Six times the Great Courses professor (Alan Charles Kors) spoke about “ideas which had stood the test of time.” It took every one of those times for the words to sink in. It wasn’t just my obtuseness. The concept is hard to get your head around. But once you do, all is a breeze, like when you learned to ride a bike.
Francis Bacon is #90 in the book by Michael Hart, The 100, a book that ranks the 100 most influential persons in history. Plato is #40. Many times I’ve written how his famous ‘philosopher-kings’ method of good government almost exactly parallels the governing body structure of Jehovah’s Witnesses. Even allowing for how my perennial return visit Bernard Strawman (who continues to make fine progress!) calls our guys ‘janitor-plumbers,’ not ‘philosopher kings,’ the parallels are striking.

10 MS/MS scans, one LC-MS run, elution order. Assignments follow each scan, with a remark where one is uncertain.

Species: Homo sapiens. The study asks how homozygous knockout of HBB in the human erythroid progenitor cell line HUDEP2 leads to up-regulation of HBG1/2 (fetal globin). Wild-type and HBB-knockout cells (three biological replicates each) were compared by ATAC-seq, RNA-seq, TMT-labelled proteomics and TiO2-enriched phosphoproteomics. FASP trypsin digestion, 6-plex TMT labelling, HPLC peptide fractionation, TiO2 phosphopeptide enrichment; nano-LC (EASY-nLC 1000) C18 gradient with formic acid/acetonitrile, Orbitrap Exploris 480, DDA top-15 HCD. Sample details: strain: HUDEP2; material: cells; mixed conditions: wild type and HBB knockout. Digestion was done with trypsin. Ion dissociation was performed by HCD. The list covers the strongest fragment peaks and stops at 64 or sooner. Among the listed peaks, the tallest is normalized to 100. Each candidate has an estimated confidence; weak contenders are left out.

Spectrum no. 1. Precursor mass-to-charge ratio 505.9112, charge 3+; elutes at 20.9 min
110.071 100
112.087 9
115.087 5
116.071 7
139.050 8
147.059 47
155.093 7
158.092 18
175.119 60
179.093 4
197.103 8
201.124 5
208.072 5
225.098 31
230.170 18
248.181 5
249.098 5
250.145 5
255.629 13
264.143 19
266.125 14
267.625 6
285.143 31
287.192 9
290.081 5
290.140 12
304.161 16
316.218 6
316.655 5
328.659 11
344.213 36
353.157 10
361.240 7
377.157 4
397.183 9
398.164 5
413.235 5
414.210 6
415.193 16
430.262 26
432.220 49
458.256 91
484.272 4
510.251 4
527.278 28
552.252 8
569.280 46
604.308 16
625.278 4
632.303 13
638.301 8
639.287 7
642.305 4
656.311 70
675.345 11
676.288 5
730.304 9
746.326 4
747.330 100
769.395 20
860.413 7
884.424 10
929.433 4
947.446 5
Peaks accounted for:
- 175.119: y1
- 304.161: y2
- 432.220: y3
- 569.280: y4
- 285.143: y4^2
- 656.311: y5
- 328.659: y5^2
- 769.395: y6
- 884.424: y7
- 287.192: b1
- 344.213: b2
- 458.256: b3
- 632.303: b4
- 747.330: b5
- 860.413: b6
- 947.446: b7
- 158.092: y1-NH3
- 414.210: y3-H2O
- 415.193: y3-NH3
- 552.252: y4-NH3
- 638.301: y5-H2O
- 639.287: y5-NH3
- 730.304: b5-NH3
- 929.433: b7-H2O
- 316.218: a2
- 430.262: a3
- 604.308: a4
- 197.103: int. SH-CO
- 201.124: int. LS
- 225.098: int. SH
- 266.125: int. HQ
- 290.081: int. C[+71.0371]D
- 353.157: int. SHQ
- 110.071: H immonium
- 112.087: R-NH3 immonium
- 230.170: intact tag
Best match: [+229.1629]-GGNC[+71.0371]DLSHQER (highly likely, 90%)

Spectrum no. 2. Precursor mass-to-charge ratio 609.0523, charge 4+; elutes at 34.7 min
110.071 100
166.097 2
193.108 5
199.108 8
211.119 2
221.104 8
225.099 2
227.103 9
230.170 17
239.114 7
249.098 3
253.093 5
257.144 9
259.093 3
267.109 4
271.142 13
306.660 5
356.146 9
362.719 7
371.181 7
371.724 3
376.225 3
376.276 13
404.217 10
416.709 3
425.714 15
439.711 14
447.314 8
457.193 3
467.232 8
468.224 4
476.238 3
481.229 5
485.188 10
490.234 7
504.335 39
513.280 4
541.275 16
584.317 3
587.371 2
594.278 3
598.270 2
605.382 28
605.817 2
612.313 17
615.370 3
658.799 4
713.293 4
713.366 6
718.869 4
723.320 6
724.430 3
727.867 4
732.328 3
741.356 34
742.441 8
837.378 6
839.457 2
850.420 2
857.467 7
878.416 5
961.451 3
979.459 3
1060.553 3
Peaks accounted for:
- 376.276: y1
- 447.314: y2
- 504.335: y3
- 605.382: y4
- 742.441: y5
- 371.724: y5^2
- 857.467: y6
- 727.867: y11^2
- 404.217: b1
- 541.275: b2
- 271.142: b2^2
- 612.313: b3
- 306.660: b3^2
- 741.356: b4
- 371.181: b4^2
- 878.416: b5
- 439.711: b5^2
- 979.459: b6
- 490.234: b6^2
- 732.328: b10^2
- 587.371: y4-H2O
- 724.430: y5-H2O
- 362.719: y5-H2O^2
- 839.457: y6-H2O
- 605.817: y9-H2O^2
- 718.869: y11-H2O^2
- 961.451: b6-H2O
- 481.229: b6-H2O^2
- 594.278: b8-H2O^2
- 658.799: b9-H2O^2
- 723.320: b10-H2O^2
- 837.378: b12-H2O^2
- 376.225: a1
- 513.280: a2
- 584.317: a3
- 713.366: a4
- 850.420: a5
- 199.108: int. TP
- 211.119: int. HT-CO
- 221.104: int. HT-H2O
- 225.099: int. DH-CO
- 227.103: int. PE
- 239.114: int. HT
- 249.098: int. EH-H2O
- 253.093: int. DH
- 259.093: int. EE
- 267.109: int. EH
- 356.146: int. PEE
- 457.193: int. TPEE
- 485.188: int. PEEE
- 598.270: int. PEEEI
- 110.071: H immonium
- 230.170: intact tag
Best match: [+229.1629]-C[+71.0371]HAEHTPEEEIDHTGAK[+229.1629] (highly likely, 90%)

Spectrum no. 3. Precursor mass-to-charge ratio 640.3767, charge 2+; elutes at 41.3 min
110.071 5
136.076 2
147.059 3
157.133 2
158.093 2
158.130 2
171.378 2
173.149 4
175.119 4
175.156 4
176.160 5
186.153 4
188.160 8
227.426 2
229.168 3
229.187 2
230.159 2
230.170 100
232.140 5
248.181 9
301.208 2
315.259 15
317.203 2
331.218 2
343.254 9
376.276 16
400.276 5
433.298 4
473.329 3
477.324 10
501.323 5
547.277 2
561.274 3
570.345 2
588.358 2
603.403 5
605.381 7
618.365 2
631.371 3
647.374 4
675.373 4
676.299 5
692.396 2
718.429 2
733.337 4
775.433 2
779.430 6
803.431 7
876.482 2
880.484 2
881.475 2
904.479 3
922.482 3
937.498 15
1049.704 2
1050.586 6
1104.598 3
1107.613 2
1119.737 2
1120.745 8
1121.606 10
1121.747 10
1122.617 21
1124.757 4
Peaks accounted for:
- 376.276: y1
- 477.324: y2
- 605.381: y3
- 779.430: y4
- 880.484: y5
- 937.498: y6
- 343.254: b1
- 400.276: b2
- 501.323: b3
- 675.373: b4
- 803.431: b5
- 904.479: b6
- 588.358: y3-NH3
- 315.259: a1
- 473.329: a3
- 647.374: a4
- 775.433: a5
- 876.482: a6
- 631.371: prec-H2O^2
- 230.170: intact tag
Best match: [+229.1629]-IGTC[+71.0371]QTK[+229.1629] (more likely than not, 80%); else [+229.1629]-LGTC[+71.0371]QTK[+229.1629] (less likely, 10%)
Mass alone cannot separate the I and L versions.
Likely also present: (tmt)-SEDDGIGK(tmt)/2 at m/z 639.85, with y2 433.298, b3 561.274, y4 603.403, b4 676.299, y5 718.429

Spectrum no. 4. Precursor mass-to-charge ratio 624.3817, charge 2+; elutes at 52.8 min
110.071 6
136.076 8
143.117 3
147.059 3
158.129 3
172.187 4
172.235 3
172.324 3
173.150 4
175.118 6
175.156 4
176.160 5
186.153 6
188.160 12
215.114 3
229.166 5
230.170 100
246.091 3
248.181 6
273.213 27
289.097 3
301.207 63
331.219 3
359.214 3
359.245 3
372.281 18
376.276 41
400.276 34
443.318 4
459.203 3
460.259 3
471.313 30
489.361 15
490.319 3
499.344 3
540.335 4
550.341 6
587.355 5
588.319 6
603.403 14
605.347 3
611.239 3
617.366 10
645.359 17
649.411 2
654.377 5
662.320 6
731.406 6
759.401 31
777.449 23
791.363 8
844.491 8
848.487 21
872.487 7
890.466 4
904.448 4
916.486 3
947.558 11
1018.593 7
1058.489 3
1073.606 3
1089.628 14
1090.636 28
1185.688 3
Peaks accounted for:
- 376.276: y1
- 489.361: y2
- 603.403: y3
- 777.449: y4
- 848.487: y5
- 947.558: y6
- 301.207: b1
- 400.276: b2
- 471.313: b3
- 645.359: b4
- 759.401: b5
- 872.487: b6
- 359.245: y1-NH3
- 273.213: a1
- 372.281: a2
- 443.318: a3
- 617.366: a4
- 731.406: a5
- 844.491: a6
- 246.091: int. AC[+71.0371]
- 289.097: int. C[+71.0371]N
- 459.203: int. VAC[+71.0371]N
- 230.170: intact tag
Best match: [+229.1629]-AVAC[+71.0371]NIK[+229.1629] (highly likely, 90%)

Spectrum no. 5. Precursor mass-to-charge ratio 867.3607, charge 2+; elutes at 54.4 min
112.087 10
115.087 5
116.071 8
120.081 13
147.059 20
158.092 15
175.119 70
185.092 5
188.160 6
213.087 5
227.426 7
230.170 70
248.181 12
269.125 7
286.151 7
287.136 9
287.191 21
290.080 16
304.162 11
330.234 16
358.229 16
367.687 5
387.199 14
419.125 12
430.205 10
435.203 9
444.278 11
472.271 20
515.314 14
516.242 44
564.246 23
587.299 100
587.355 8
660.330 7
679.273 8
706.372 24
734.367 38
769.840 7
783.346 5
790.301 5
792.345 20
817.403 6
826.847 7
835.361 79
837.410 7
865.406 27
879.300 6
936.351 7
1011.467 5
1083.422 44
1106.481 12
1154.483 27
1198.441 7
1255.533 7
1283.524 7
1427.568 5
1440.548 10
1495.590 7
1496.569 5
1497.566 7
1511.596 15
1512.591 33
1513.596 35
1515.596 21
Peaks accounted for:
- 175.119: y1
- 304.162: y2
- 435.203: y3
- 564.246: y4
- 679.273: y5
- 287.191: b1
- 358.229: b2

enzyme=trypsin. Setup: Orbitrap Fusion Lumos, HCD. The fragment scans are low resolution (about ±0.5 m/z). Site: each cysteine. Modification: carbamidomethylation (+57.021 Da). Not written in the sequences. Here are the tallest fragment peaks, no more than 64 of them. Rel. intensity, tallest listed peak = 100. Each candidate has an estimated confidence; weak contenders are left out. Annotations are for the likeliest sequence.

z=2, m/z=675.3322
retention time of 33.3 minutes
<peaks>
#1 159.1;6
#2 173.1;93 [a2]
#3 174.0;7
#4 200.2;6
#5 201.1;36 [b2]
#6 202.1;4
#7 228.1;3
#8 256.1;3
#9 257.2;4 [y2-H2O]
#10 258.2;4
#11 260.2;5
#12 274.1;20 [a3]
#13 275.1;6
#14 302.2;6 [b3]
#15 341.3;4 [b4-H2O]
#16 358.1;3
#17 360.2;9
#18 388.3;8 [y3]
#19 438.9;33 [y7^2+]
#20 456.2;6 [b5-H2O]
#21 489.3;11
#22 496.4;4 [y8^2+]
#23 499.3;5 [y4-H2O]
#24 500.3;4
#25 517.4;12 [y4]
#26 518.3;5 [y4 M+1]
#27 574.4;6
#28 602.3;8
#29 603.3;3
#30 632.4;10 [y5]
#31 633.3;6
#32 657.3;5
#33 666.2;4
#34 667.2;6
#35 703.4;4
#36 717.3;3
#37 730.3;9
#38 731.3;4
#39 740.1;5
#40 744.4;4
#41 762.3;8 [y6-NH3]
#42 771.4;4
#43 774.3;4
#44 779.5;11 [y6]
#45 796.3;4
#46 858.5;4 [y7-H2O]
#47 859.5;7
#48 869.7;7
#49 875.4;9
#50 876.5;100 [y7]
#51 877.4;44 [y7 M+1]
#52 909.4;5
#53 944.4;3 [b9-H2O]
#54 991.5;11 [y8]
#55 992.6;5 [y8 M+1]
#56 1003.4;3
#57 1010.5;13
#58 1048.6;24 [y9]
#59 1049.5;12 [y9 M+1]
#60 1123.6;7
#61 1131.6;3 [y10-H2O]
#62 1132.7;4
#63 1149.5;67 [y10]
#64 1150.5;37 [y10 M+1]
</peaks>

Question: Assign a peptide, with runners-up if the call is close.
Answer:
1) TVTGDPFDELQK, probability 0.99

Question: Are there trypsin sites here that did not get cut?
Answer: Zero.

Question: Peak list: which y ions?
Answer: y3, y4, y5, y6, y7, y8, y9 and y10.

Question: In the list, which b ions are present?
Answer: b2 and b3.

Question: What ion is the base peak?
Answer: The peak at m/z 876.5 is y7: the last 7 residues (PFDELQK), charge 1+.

Now, with Francis Bacon—what great deed did he do to be rated 90th most important person who ever lived? He advanced what is known as “the empirical method of inquiry.” Hart explains: “To understand the world one must first observe it, first collect the facts, then draw conclusions from these facts by means of inductive reasoning.”
For most of human history, people did not. For most of human history it was, ‘if you want to figure out something, go to what has been revealed about it.’ That was Scripture—information given from on high, information revered because it “had stood the test of time.”
****** The bookstore